In Germany, the toxicity of the plant was investigated in the late 19th century in a doctoral dissertation published in Erlangen. The thesis claimed that Lycium spp. contains pupil-dilating substances, a hallmark of nightshade plants such as Belladonna (Atropa belladonna). As a result, wolfberry fruits were not considered edible until their recent introduction into health food markets as the much awaited panacea from the Far East: Goji berries.
Goji berries have a long, distinguished history in traditional Chinese medicine, from being used to improve vision, cure infertility and dry coughs, to even loftier claims of extending longevity. The berries are consumed in a variety of ways: eaten raw or consumed as fresh juice, wine or tea. The dried berries are often featured in soups.
When goji berries were “introduced” in Europe, they were accompanied by incredible medical claims of fighting cancer, and preventing premature aging and memory loss. Regardless of the validity of these medical claims, the berries are chock full of vitamins, minerals and antioxidants. Such treasures come with a heavy price tag; you can expect to pay a minimum of 20 euros per kilogram of dried goji berries in most organic health food stores in Berlin.
Meanwhile, among German plant aficionados, an atmosphere of confusion ensues as many find it hard to believe that wolfberry, which is considered an invasive weed, is the source of goji berries. Well, dear reader, rest assured! You can gather goji berries all over Berlin, and they are not toxic (for a recent article on the pharmacology of goji berries see here). However, care must be taken not to mistake the plant for the toxic Amara dulcis. There is also a potential risk of drug interaction when consuming goji berries, in particular with blood thinners such as Warfarin.
We found wolfberry shrubs along the northern side of the S-Bahn ring, west of Schönhauser Alle. All the berries were already gone, and we were quite disappointed, thinking we would have to wait another year for the harvest.
On a whim, we decided to explore a bit further west in Wedding, looking for interesting plants and keeping our eyes open for goji berries as we walked along the small Panke River. Our optimism was handsomely rewarded by a bowl full of goji berries!
The raw berries are somewhat of an acquired taste, as the initial sweetness of the fruit is followed by a potent, lingering bitterness. It’s perhaps best therefore to dry any harvested berries (which should reduce the bitterness) and use them in soups and teas.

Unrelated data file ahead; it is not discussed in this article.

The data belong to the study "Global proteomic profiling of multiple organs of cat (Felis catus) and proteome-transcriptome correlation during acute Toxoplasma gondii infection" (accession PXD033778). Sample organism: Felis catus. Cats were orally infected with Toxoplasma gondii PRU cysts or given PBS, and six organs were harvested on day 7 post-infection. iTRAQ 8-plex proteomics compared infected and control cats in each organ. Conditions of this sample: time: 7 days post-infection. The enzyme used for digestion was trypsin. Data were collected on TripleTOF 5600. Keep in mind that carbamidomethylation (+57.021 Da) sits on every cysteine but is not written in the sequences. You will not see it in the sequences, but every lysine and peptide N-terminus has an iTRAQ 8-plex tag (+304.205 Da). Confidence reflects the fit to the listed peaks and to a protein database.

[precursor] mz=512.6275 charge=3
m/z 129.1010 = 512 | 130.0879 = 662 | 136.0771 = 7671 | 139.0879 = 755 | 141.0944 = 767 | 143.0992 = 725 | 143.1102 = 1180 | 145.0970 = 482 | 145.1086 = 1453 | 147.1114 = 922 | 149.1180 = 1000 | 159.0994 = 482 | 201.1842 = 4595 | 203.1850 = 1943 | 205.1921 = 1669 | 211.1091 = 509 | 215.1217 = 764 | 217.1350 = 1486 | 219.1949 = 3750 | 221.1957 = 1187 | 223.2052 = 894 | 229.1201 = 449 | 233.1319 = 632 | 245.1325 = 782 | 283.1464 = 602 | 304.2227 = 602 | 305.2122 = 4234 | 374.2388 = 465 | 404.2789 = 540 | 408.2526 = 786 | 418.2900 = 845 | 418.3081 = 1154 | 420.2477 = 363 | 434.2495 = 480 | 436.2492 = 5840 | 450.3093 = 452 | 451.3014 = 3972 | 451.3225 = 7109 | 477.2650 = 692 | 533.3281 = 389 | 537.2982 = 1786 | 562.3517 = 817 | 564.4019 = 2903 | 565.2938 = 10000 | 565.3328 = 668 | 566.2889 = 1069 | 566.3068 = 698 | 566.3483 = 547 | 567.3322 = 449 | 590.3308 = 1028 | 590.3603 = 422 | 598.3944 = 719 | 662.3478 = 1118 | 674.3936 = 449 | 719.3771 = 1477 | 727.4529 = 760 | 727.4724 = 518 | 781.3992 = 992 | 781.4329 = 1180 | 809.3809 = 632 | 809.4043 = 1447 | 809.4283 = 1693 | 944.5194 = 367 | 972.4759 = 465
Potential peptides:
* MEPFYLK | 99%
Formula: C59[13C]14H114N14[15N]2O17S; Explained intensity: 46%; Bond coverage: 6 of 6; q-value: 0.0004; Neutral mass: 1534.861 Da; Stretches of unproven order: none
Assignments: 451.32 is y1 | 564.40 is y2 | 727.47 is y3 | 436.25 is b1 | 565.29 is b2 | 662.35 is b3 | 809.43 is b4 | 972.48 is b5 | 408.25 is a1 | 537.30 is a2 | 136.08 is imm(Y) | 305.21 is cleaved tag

Turkish Hazel: a case of wasted cornucopia
One day we were walking along Cantianstrasse in Prenzlauerberg when we suddenly noticed some strange-looking hazelnut husks on the ground. Sure enough, upon closer inspection the husks contained what appeared to be smallish hazelnuts.
Since no self-respecting forager could pass on this opportunity without letting his tastebuds settle the matter, we cracked open a few nuts and crunched them to oblivion. The taste was mild but distinctive enough to confirm our suspicions: we were eating hazelnuts.
We looked around and saw no shrubs or bushes, only a few tall trees whose canopies were difficult to observe in the dim evening light. After returning home, we did some research and ascertained the true identity of our suspect, the Turkish Hazel (Corylus colurna) tree.
Turkish Hazel is the largest species of hazel, reaching well over 20 meters with a stout, long trunk and branches that form a pyramidal shape. The nuts were introduced to Western Europe in the late 16th century from Constantinople.
In recent times it has gained popularity among landscape architects and city planners because it is highly resistant to disease and pests, and tolerant of urban environments. The very characteristics that make Turkish Hazel an excellent tree for urban environments also make it suitable for large scale grafting onto the smaller, yet more well-known Common Hazel (Corylus avellina).
Although Common Hazel has nuts that are slightly larger and have a stronger flavor, they also have a tendency to sucker and are susceptible to the disease known as Eastern Filbert Blight. Grafting the Common Hazel onto the Turkish Hazel eliminates these problems. Still, after snacking on Turkish Hazel nuts for a few days, we firmly believe they have culinary merit of their own.
We decided to look for more Turkish Hazel trees and were surprised to find them all over our area in Prenzlauerberg. The trees essentially line the southern side of Kopenhagenerstrasse, and are found in many nearby streets. The nuts are littering the sidewalks, and besides a few frustrated pigeons that keep picking up the nuts without being able to crack them, nobody is paying any attention to them.
As a matter of fact, we often witnessed large piles of husks and nuts that were swept in street corners destined for landfills. This kind of wastefulness is astonishing, given the supposed German penchant for frugality.
To remedy this, we harvested a good amount of the Turkish Hazelnuts we found and came up with an original recipe for Turkish Hazelnut Pesto!